After the U.S. entered World War II, the American National Red Cross put out a nationwide call for 50,000 nurses to join the Army and Navy Nurse Corps. First Lady Eleanor Roosevelt, whose four sons were serving in the military, pleaded in an editorial in the American Journal of Nursing in 1942 for young women to join.
"I ask for my boys what every mother has the right to ask -- that they be given full and adequate nursing care should the time come when they need it. Only you nurses who have not yet volunteered can give it.... You must not forget that you have in your power to bring back some who otherwise surely will not return."
Some 74,000 nurses served, including dozens who became Japanese prisoners of war and others who found themselves behind enemy lines or in the middle of combat.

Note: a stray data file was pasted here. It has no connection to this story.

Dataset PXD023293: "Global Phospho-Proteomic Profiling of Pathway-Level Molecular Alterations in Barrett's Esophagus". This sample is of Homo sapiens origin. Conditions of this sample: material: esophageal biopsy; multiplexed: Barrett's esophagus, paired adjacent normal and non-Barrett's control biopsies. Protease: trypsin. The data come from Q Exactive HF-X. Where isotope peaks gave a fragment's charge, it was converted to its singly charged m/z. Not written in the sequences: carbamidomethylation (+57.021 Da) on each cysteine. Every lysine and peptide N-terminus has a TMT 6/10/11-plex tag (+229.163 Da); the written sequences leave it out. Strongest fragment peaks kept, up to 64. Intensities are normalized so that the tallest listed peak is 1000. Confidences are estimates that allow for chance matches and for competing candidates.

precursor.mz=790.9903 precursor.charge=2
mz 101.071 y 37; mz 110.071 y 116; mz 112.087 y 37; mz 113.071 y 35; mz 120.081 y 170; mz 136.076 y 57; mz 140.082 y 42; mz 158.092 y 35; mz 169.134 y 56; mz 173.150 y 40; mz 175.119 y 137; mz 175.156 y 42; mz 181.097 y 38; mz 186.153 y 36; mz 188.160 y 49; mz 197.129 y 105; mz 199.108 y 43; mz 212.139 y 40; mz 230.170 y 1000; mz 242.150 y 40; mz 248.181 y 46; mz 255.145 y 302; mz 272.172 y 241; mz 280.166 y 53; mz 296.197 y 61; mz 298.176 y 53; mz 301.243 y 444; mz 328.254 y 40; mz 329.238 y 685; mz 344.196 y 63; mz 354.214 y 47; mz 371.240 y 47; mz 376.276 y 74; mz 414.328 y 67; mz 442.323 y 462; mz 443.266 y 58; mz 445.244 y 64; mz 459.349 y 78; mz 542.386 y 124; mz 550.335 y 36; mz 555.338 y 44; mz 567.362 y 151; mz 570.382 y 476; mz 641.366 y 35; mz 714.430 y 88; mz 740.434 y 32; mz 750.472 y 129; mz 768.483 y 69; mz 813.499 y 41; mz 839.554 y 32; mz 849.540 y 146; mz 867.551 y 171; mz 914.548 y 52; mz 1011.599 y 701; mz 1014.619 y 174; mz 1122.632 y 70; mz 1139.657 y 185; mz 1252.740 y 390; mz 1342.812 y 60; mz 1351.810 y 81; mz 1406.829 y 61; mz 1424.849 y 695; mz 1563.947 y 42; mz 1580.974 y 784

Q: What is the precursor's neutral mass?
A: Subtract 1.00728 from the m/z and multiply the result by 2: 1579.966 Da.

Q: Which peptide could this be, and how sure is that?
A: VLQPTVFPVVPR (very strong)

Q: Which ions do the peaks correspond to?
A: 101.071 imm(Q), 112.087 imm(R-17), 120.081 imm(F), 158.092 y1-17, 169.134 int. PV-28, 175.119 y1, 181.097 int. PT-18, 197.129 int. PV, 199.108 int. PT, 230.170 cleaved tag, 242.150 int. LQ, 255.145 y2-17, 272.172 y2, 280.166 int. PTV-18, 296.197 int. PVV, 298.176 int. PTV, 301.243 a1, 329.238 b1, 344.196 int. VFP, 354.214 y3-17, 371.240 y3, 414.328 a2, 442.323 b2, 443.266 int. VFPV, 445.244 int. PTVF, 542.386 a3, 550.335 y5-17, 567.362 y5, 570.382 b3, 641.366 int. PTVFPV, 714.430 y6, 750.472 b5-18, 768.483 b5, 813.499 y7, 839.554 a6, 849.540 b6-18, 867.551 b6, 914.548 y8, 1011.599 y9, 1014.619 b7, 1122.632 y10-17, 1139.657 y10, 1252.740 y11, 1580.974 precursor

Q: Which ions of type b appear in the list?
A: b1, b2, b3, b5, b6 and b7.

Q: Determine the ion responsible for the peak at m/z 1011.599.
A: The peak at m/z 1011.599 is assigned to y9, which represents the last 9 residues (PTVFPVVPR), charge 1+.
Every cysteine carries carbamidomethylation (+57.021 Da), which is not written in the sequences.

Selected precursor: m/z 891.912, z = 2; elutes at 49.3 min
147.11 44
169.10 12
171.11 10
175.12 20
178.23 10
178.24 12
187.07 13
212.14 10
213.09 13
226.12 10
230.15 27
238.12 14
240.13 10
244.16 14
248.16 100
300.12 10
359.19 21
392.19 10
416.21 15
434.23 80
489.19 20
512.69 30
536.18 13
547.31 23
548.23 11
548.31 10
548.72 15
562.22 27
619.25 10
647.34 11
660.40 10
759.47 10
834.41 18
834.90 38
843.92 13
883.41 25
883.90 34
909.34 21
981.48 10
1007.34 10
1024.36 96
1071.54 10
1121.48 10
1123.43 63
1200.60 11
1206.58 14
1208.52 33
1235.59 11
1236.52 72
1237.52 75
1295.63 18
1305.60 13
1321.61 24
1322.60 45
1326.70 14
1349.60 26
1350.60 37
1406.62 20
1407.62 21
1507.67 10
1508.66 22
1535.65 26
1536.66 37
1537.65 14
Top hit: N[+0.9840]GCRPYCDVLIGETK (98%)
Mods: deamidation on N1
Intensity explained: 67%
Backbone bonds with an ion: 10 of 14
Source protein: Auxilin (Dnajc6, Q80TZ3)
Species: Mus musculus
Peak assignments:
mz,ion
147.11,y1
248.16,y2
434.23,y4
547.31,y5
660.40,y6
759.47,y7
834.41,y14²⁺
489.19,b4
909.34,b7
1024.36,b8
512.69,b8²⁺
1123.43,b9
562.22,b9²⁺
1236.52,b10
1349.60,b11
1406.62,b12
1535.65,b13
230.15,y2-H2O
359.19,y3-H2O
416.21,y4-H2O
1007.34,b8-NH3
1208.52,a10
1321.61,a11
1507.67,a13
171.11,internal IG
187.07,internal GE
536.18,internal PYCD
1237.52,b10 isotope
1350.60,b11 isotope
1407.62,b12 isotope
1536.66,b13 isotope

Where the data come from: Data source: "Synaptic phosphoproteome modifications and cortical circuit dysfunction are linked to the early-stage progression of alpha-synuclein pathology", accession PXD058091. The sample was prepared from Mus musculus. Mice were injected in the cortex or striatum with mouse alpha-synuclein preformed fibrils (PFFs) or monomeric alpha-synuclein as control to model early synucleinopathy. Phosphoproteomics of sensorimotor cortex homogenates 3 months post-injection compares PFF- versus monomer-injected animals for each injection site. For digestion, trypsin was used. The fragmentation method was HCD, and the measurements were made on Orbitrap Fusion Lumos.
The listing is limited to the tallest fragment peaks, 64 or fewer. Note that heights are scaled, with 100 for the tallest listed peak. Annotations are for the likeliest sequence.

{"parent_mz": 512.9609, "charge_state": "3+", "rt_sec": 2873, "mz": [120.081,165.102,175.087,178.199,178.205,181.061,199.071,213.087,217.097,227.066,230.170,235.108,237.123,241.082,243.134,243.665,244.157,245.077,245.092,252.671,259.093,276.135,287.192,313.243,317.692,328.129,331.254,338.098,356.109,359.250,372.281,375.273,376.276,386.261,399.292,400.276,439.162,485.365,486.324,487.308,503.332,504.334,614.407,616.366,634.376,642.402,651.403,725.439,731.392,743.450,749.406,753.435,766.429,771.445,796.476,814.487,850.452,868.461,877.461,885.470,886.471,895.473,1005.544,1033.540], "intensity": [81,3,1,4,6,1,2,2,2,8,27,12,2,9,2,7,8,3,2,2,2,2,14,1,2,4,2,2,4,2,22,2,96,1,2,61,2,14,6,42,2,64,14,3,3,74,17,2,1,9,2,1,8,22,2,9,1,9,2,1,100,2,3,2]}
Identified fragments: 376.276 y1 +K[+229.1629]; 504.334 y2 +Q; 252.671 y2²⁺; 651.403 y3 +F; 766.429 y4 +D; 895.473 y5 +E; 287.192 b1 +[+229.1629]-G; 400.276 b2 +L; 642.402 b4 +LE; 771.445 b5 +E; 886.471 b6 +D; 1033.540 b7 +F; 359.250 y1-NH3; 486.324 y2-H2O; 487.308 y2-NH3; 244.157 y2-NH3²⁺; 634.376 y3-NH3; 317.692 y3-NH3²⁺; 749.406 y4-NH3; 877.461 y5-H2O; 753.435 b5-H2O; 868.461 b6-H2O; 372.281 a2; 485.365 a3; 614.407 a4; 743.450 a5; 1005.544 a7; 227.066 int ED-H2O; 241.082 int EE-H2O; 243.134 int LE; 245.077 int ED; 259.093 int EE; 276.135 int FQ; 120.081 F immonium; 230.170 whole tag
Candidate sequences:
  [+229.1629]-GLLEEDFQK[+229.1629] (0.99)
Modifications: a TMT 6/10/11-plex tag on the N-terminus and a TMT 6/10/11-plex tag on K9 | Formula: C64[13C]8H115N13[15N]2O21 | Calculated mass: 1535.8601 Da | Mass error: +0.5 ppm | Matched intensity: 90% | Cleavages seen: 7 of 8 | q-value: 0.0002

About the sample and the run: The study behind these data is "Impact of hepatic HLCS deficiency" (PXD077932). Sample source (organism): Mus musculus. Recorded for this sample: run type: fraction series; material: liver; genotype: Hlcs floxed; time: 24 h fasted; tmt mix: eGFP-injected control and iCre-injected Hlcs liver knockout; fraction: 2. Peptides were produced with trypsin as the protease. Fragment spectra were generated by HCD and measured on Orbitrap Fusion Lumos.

Despite the risks these women endured, it wasn't until 1947 that nurses in the Army and Navy Corps were finally granted permanent commissioned officer status, which allowed them to receive the full rights, privileges, and pay that came with their rank.
See historical photos of military nurses:
During the Civil War, women, like Annie Bell who nursed soldiers after the Battle of Nashville in 1864, tended to troops without any formal training and often despite resistance from male colleagues. Though some women volunteered through relief organizations, more than three thousand nurses, including African-American women who were former slaves, served under Dorothea Dix, the first Superintendent of Women Nurses for the Union Army. <em>Photo: Courtesy of U.S. Army Center of Military History</em>